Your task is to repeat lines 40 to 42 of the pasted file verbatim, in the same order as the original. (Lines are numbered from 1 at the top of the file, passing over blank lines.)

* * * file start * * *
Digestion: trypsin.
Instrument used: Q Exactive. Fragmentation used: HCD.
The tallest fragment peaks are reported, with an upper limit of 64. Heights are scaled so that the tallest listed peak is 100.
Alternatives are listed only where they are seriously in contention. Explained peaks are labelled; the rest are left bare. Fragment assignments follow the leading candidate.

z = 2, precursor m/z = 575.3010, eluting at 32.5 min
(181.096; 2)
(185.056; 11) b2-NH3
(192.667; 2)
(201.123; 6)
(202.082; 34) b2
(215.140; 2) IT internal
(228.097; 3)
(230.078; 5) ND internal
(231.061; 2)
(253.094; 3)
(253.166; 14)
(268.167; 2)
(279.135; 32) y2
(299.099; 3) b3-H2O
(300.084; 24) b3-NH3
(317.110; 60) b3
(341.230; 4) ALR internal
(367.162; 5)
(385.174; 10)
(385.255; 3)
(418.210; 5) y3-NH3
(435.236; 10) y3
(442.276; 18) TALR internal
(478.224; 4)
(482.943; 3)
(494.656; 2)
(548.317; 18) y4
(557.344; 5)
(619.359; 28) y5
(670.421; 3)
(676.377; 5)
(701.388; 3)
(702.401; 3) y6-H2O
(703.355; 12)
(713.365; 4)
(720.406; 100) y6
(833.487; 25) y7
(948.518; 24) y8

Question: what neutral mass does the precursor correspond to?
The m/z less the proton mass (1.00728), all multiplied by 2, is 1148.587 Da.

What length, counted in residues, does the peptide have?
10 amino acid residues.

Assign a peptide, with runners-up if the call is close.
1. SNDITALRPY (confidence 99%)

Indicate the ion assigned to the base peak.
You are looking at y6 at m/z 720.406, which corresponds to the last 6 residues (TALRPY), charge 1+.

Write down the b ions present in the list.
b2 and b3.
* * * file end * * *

(713.365; 4)
(720.406; 100) y6
(833.487; 25) y7